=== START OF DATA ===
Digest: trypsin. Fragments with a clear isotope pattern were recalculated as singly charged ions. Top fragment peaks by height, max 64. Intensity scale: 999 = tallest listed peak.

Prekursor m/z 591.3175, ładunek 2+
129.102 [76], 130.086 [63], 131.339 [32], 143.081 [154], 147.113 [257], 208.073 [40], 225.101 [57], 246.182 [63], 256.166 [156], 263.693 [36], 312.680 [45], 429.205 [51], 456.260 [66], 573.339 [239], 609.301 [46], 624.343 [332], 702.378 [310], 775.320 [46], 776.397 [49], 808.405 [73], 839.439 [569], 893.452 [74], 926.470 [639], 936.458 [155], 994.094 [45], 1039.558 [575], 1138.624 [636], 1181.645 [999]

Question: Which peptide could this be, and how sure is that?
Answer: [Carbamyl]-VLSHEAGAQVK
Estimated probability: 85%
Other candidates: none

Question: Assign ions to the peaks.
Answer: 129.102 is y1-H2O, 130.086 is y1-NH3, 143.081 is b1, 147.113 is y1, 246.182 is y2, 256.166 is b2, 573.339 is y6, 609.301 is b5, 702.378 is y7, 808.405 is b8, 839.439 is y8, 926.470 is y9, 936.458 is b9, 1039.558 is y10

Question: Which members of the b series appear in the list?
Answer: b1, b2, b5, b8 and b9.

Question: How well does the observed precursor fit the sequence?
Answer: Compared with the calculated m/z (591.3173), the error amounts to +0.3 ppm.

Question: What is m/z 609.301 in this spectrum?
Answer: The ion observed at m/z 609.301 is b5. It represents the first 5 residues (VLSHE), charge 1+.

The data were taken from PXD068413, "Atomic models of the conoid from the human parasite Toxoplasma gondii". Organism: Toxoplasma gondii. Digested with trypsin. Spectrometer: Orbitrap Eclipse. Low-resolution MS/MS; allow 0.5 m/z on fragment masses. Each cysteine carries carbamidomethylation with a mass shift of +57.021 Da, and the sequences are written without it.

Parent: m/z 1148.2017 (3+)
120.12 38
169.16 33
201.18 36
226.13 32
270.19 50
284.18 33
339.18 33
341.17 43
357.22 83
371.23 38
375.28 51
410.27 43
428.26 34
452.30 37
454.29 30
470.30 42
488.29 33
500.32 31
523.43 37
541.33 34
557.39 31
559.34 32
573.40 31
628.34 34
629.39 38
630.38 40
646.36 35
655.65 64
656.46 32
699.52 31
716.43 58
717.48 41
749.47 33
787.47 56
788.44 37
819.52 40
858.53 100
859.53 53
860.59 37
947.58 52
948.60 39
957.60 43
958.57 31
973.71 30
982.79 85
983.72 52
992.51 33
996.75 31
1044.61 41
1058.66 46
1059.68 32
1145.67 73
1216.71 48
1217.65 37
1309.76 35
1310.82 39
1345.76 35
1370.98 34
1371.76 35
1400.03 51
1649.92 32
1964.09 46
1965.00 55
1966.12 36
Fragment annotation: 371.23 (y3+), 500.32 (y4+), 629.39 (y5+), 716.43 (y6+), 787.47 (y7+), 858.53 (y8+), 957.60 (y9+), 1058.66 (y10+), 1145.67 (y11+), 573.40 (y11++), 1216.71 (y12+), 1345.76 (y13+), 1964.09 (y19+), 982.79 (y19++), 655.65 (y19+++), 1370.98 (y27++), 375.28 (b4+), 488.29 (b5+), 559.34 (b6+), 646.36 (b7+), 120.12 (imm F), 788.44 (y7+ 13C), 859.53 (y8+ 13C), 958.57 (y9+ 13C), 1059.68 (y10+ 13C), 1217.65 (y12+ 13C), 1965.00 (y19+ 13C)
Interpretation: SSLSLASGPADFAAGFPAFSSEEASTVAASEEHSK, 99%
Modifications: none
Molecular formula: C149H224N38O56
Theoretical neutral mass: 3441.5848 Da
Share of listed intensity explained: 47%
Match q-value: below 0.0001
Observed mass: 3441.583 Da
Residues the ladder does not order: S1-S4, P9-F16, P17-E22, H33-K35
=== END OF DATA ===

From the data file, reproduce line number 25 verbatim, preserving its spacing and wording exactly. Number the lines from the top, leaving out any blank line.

341.17 43